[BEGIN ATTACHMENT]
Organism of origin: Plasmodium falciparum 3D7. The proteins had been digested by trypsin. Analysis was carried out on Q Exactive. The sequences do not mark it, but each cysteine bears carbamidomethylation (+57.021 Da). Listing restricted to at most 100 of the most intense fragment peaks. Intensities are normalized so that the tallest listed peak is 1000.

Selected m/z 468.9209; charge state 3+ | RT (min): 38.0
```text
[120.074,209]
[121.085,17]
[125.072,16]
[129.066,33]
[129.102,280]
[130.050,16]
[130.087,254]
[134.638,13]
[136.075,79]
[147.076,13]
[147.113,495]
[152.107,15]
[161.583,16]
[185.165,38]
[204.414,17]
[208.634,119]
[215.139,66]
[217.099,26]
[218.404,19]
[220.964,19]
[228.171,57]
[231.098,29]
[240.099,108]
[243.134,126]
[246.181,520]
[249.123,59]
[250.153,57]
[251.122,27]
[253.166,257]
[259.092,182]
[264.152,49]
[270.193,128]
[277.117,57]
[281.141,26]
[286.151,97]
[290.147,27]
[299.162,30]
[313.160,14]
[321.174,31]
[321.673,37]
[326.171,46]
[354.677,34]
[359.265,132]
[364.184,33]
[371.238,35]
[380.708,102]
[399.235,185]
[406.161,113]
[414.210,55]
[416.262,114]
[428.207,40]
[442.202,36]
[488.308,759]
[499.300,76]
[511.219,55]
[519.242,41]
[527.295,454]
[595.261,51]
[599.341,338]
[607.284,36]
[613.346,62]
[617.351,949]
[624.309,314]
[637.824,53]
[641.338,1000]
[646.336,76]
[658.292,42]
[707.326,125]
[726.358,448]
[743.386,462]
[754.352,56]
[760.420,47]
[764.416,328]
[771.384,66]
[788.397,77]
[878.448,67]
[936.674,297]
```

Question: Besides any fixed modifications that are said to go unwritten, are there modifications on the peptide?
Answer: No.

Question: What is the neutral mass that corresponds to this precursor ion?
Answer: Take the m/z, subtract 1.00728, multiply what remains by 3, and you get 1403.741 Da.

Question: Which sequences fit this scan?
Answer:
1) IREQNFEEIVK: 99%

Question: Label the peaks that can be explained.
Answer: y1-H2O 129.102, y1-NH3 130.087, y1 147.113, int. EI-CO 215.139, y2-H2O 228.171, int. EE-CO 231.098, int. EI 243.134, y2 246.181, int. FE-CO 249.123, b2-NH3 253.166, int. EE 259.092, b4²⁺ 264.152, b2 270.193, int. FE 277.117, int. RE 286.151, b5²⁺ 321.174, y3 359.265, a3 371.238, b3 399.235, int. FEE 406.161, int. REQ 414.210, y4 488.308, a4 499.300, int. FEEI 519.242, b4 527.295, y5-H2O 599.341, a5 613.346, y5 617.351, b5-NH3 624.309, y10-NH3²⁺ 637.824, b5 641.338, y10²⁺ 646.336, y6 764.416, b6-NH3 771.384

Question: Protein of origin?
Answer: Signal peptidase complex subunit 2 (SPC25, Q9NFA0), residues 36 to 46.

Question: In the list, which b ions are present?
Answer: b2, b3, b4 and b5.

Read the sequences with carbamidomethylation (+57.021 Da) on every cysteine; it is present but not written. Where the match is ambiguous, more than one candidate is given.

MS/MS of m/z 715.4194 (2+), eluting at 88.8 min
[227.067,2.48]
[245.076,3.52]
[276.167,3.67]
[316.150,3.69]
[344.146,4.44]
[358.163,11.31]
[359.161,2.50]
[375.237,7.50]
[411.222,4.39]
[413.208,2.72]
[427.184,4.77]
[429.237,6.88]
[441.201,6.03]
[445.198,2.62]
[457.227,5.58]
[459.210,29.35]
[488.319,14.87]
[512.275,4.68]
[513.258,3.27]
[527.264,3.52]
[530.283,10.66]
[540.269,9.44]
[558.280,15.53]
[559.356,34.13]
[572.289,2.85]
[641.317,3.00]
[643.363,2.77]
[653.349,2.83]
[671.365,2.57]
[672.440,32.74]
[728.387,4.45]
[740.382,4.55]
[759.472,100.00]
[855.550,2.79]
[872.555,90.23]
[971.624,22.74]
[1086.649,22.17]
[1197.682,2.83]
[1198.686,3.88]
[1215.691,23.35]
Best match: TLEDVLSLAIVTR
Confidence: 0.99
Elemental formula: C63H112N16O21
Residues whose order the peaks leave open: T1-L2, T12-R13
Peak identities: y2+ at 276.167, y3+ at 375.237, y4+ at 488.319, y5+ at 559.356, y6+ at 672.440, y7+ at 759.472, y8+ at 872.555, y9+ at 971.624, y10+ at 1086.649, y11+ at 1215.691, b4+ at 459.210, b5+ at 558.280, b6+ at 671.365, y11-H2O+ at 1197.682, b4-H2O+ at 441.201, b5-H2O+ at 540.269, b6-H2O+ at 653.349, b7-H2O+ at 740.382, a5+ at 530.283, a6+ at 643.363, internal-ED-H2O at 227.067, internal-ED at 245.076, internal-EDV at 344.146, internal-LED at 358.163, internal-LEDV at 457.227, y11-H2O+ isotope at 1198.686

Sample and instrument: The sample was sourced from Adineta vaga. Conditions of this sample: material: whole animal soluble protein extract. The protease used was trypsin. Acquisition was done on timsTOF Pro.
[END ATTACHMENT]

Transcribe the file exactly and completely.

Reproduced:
Organism of origin: Plasmodium falciparum 3D7. The proteins had been digested by trypsin. Analysis was carried out on Q Exactive. The sequences do not mark it, but each cysteine bears carbamidomethylation (+57.021 Da). Listing restricted to at most 100 of the most intense fragment peaks. Intensities are normalized so that the tallest listed peak is 1000.

Selected m/z 468.9209; charge state 3+ | RT (min): 38.0
```text
[120.074,209]
[121.085,17]
[125.072,16]
[129.066,33]
[129.102,280]
[130.050,16]
[130.087,254]
[134.638,13]
[136.075,79]
[147.076,13]
[147.113,495]
[152.107,15]
[161.583,16]
[185.165,38]
[204.414,17]
[208.634,119]
[215.139,66]
[217.099,26]
[218.404,19]
[220.964,19]
[228.171,57]
[231.098,29]
[240.099,108]
[243.134,126]
[246.181,520]
[249.123,59]
[250.153,57]
[251.122,27]
[253.166,257]
[259.092,182]
[264.152,49]
[270.193,128]
[277.117,57]
[281.141,26]
[286.151,97]
[290.147,27]
[299.162,30]
[313.160,14]
[321.174,31]
[321.673,37]
[326.171,46]
[354.677,34]
[359.265,132]
[364.184,33]
[371.238,35]
[380.708,102]
[399.235,185]
[406.161,113]
[414.210,55]
[416.262,114]
[428.207,40]
[442.202,36]
[488.308,759]
[499.300,76]
[511.219,55]
[519.242,41]
[527.295,454]
[595.261,51]
[599.341,338]
[607.284,36]
[613.346,62]
[617.351,949]
[624.309,314]
[637.824,53]
[641.338,1000]
[646.336,76]
[658.292,42]
[707.326,125]
[726.358,448]
[743.386,462]
[754.352,56]
[760.420,47]
[764.416,328]
[771.384,66]
[788.397,77]
[878.448,67]
[936.674,297]
```

Question: Besides any fixed modifications that are said to go unwritten, are there modifications on the peptide?
Answer: No.

Question: What is the neutral mass that corresponds to this precursor ion?
Answer: Take the m/z, subtract 1.00728, multiply what remains by 3, and you get 1403.741 Da.

Question: Which sequences fit this scan?
Answer:
1) IREQNFEEIVK: 99%

Question: Label the peaks that can be explained.
Answer: y1-H2O 129.102, y1-NH3 130.087, y1 147.113, int. EI-CO 215.139, y2-H2O 228.171, int. EE-CO 231.098, int. EI 243.134, y2 246.181, int. FE-CO 249.123, b2-NH3 253.166, int. EE 259.092, b4²⁺ 264.152, b2 270.193, int. FE 277.117, int. RE 286.151, b5²⁺ 321.174, y3 359.265, a3 371.238, b3 399.235, int. FEE 406.161, int. REQ 414.210, y4 488.308, a4 499.300, int. FEEI 519.242, b4 527.295, y5-H2O 599.341, a5 613.346, y5 617.351, b5-NH3 624.309, y10-NH3²⁺ 637.824, b5 641.338, y10²⁺ 646.336, y6 764.416, b6-NH3 771.384

Question: Protein of origin?
Answer: Signal peptidase complex subunit 2 (SPC25, Q9NFA0), residues 36 to 46.

Question: In the list, which b ions are present?
Answer: b2, b3, b4 and b5.

Read the sequences with carbamidomethylation (+57.021 Da) on every cysteine; it is present but not written. Where the match is ambiguous, more than one candidate is given.

MS/MS of m/z 715.4194 (2+), eluting at 88.8 min
[227.067,2.48]
[245.076,3.52]
[276.167,3.67]
[316.150,3.69]
[344.146,4.44]
[358.163,11.31]
[359.161,2.50]
[375.237,7.50]
[411.222,4.39]
[413.208,2.72]
[427.184,4.77]
[429.237,6.88]
[441.201,6.03]
[445.198,2.62]
[457.227,5.58]
[459.210,29.35]
[488.319,14.87]
[512.275,4.68]
[513.258,3.27]
[527.264,3.52]
[530.283,10.66]
[540.269,9.44]
[558.280,15.53]
[559.356,34.13]
[572.289,2.85]
[641.317,3.00]
[643.363,2.77]
[653.349,2.83]
[671.365,2.57]
[672.440,32.74]
[728.387,4.45]
[740.382,4.55]
[759.472,100.00]
[855.550,2.79]
[872.555,90.23]
[971.624,22.74]
[1086.649,22.17]
[1197.682,2.83]
[1198.686,3.88]
[1215.691,23.35]
Best match: TLEDVLSLAIVTR
Confidence: 0.99
Elemental formula: C63H112N16O21
Residues whose order the peaks leave open: T1-L2, T12-R13
Peak identities: y2+ at 276.167, y3+ at 375.237, y4+ at 488.319, y5+ at 559.356, y6+ at 672.440, y7+ at 759.472, y8+ at 872.555, y9+ at 971.624, y10+ at 1086.649, y11+ at 1215.691, b4+ at 459.210, b5+ at 558.280, b6+ at 671.365, y11-H2O+ at 1197.682, b4-H2O+ at 441.201, b5-H2O+ at 540.269, b6-H2O+ at 653.349, b7-H2O+ at 740.382, a5+ at 530.283, a6+ at 643.363, internal-ED-H2O at 227.067, internal-ED at 245.076, internal-EDV at 344.146, internal-LED at 358.163, internal-LEDV at 457.227, y11-H2O+ isotope at 1198.686

Sample and instrument: The sample was sourced from Adineta vaga. Conditions of this sample: material: whole animal soluble protein extract. The protease used was trypsin. Acquisition was done on timsTOF Pro.